640 Fifth Ave.

To prepare for a project, glass artist Christopher Cosma goes to the installation site to learn its history and to create a foundation for his piece.

“From an artist’s point of view, you have to collect information of the past, present and future,” says Cosma, co-owner of the studio Amses Cosma Inc. of Brooklyn. “You learn the experience of that building.”

Cosma went through this same process with the crystal bas relief sculpture he created for the lobby of 640 Fifth Ave. in New York. He created a lobby installation for the 1930s-era building that was undergoing a major renovation designed by Kohn Pederson Fox of New York City.

Situated on the north side of Rockefeller Center, the busy office lobby is alive with constant activity from the businessmen and women who flow in and out every weekday.

“The building was open when I started work on this project,” Cosma says. “So, I spent time watching people come in and out. … I watched the constant movement. The first thing you see when you come in, the anchor thought of the building, is all the flow of tenants.”

Cosma expressed this movement in the 50-foot-by-10-foot sculpture that lines the lobby wall opposite the building’s six elevators. He created “arcs of motion” in the 63 panels of crystal glass, using ovals, waves and semicircles that seem to rise out of the glass and flow from panel to panel.

Cosma initially created maquettes and detailed drawings of the sculpture. The first full-scale sculpture was done in clay over Styrofoam mounted on medium density outer board plywood.

A computer controlled hot wire greatly simplified this stage in the process, as Cosma can quickly work in coordinates to make perfect arcs and ovals in the foam that previously could have taken days. He formed the finalized design in clay atop the foam, meticulously working out textures and other details of the piece.

More textures created a whiter appearance, while smooth and polished areas allow more light through. Cosma chose to use various textures throughout the piece to provide lightness and to avoid fingerprint smudges. From that stage, he created the permanent archival mold in fiberglass reinforced plaster.

In the next step, Cosma filled the mold with rubber. After the rubber duplicate was cured and removed, he created a refractory mold that was used with the actual crystal pieces for the final work. This mold was broken and destroyed when the finished crystal sculpture was extracted.640 Fifth Ave.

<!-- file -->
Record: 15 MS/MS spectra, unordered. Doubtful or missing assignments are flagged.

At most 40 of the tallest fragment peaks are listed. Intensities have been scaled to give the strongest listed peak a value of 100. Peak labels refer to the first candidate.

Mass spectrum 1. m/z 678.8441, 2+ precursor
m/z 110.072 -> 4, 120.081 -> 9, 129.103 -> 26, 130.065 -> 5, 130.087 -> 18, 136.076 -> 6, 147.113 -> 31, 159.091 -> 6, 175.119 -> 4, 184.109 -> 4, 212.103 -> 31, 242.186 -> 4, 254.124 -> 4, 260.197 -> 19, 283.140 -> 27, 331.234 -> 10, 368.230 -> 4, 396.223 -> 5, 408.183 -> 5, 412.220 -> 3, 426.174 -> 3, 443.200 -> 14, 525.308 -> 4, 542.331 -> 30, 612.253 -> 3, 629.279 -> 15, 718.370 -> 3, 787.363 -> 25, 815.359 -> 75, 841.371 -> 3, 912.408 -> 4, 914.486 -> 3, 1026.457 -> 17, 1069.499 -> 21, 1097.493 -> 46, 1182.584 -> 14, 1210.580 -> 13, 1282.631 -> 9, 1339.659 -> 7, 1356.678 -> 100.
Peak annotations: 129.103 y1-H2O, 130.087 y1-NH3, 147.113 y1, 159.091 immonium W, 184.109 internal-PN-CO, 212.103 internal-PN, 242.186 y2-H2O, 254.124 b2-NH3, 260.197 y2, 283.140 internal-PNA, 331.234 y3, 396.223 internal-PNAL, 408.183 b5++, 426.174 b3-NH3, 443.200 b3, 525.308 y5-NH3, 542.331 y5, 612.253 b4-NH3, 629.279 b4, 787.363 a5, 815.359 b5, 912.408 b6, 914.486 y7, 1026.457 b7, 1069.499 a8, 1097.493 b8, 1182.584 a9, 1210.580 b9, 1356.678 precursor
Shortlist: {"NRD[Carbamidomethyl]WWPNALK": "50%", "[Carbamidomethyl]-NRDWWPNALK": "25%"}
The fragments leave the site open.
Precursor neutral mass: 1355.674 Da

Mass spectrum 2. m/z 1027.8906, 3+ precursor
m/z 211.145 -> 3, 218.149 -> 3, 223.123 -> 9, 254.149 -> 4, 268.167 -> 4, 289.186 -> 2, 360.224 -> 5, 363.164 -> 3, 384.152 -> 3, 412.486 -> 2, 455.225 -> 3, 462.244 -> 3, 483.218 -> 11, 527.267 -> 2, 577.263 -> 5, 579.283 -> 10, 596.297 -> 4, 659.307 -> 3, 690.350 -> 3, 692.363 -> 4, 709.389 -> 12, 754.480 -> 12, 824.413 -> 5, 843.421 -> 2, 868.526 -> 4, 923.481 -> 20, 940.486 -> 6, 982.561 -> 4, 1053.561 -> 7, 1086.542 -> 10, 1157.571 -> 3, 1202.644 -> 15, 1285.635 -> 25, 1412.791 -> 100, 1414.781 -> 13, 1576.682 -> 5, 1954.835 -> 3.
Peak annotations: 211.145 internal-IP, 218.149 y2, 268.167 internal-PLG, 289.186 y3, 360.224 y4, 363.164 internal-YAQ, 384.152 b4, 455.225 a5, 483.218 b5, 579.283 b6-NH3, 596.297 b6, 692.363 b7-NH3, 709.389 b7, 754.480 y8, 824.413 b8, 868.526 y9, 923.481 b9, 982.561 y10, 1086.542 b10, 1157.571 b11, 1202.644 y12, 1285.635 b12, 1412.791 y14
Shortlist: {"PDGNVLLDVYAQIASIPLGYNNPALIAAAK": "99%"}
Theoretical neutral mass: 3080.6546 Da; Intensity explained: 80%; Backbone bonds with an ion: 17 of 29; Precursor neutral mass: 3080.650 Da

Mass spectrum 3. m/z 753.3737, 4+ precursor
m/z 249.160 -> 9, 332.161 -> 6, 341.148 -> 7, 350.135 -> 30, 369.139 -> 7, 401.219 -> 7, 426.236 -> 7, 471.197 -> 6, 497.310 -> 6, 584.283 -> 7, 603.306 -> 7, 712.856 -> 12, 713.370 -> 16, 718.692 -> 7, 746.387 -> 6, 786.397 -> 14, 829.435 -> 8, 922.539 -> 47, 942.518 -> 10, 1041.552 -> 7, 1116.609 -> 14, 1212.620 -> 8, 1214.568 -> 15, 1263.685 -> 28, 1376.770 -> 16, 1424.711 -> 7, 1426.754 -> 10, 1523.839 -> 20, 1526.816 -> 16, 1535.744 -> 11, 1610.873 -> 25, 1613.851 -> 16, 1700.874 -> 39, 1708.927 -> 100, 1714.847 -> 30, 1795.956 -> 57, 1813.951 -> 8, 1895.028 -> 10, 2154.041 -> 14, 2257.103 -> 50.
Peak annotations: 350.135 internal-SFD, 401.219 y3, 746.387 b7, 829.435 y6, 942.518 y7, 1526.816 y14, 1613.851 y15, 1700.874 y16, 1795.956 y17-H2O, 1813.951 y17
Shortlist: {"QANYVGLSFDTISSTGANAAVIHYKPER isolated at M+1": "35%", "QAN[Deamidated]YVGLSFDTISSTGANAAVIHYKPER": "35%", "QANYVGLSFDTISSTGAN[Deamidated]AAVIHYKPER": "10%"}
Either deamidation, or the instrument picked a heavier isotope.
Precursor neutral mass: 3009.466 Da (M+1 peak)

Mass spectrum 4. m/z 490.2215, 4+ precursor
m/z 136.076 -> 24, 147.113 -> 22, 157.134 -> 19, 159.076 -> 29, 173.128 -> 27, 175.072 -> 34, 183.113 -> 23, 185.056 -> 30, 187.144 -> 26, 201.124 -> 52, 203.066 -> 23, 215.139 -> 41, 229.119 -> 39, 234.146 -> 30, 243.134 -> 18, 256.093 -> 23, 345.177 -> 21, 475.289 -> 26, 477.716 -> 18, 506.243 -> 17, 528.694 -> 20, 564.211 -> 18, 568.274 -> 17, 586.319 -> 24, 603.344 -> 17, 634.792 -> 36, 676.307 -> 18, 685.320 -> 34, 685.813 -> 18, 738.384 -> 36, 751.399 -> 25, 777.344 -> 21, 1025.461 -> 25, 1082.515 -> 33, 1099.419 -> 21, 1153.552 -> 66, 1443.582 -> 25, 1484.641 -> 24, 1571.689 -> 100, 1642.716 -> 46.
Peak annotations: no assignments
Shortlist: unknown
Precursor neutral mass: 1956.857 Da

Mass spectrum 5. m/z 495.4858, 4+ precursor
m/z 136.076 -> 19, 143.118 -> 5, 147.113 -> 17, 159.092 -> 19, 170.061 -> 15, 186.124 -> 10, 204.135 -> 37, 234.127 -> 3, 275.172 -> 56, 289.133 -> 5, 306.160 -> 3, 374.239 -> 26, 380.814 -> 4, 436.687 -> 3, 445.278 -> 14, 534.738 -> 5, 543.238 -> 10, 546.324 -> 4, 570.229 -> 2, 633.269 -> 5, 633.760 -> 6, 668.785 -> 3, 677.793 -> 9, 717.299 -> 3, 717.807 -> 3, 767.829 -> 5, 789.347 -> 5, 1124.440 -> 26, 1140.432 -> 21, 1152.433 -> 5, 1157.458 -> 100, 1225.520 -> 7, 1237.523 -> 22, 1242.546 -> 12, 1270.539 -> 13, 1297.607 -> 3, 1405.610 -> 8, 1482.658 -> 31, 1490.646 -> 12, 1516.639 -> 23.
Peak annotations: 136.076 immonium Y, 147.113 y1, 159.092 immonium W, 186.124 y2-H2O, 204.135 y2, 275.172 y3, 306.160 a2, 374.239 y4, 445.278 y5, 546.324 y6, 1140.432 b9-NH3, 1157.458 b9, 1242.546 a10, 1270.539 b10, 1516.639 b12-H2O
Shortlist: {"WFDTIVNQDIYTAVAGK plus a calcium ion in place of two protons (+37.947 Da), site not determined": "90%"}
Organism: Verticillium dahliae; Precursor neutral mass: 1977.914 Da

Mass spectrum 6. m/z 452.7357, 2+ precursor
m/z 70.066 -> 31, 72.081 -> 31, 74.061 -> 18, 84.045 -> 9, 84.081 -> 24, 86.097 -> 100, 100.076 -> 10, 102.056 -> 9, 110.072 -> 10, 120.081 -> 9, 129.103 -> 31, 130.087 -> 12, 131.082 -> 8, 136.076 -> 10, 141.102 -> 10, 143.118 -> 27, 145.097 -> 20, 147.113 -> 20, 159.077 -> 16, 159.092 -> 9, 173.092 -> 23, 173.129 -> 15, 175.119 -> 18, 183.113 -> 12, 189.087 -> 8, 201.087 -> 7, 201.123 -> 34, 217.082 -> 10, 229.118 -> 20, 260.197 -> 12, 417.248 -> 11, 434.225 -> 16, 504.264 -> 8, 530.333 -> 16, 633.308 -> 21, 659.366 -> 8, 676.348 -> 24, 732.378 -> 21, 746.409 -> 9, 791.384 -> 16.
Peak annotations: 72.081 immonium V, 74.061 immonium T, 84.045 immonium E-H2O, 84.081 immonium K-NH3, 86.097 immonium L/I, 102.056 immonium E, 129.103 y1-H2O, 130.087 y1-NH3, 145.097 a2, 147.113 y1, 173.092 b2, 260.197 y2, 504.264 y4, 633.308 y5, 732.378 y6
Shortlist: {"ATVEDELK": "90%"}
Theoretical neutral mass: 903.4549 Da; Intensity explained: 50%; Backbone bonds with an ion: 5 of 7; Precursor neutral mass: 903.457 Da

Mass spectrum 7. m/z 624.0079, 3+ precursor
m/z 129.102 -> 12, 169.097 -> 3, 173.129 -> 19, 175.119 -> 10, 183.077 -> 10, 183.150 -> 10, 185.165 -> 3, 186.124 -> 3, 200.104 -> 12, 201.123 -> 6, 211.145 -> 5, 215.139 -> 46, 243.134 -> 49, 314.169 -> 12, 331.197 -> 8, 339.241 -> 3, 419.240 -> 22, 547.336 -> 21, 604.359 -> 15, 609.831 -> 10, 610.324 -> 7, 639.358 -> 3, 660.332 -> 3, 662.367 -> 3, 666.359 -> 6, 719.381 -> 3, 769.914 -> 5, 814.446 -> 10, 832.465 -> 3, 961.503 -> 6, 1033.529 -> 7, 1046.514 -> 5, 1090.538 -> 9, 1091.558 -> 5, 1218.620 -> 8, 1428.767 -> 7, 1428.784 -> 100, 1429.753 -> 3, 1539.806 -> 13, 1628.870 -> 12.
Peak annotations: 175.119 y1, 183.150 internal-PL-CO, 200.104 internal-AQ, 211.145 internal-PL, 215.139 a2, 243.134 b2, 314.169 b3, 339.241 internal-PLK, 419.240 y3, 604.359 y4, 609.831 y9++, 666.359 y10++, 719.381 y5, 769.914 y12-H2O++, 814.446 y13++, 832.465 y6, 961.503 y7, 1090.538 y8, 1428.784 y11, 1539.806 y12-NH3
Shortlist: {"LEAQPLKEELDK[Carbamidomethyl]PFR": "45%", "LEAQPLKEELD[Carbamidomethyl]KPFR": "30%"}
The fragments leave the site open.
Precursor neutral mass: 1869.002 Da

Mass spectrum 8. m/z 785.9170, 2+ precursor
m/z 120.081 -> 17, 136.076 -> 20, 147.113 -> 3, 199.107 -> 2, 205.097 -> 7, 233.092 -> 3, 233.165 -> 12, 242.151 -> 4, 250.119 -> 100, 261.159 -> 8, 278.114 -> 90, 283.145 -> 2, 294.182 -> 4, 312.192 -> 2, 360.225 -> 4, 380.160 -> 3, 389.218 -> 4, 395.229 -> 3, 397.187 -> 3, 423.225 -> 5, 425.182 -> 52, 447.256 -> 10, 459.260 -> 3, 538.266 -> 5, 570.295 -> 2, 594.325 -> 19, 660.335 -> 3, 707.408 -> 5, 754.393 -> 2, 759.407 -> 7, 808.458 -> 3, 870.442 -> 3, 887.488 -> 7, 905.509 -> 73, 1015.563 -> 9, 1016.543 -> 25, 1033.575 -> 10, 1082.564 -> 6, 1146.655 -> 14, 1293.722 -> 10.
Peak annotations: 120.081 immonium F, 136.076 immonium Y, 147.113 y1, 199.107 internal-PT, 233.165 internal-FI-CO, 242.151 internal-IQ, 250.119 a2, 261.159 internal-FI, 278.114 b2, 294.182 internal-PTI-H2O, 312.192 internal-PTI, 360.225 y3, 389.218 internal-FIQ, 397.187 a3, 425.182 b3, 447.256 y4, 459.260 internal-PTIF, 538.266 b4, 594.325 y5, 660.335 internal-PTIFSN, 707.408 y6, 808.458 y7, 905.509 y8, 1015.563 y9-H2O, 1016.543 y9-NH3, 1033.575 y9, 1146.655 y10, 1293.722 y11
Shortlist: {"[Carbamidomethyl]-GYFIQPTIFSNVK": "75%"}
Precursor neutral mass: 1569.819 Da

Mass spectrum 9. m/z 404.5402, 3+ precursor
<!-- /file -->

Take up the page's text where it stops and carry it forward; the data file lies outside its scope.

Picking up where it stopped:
Cosma used F7 optical crystal from Schott North America in Duryea, Pa., because of its high index of refractivity.
The raw crystal arrived in extruded strips about 21⁄2 inches by 10 inches by 30 inches. Cosma carefully broke the glass into a variety of sizes to cast in the clay mold.

The size of the broken crystal pieces in the mold affected the clarity of the sculpture in the untextured, polished portions. The pieces created web-like patterns and bubbles that Cosma manipulated to create movement in the interior of the glass.
“It’s very important to have a good understanding of how the glass melts and how it will affect the inner composition,” Cosma says. “Something with webs or bubbles can create layering in the glass, showing depth.”

Cosma used a bell kiln to melt and anneal the glass in the molds. To melt the glass, the kiln temperature slowly rose to 1,575 degrees Fahrenheit and held for at least six hours at the melting temperature. The temperature gradually lowered for about a week, falling to 860 degrees when the glass was annealed.

The pieces come out of the kiln in a rough form. Cosma and his team sometimes spent a week polishing the crystal to its finished look.

“Polishing the glass is done with a variety of electric and pneumatic tools with silicon carbide grits, diamond pads, felt pads with pumice and cerium oxide,” Cosma says. “It is highly skilled work and very time consuming. Each form must be polished on all the edges to let the light pass through from the lighting above, and to match the panel next to it, with all the forms flowing in terms of polish and texture.”

For the glass pieces in the 640 building to not break because of the vast differential in thickness, they must be at least 11⁄2 inches thick. The thickness of the glass on the building ranges from about 11⁄2 inches to 8 inches.

Each of the 63 panels weighs between 200 and 300 pounds, and the total sculpture more than 9 tons, Cosma says.
To support the weight of the structure, Cosma built a steel grid of 6-by-6 inch steel tubing that ties into the building. He attached two pieces of plywood with sheet steel sandwiched between the plywood, and then attached the 3-inch stainless steel frames, custom fabricated at Cosma’s studio. The individual pieces of the sculpture fit into the frames.

A three-person team installed each panel, lifting and guiding the panels one by one with a manual lifter, Cosma says.
“We are extremely careful at this stage,” Cosma says. “You really can’t have things break, because we’ve put so much time in at this point.”

Lighting of glass sculptures also is critical, Cosma says. In the 640 building, the installation needed to light up the windowless and dark granite lobby area. The sculpture is lit from the front, and behind the glass, Cosma installed 1⁄4-inch mirror to brighten it further.

The project took about a year, with six months dedicated to casting, about four months used for sculpting and the rest for installation. Vornado Realty Trust in New York City commissioned the installation.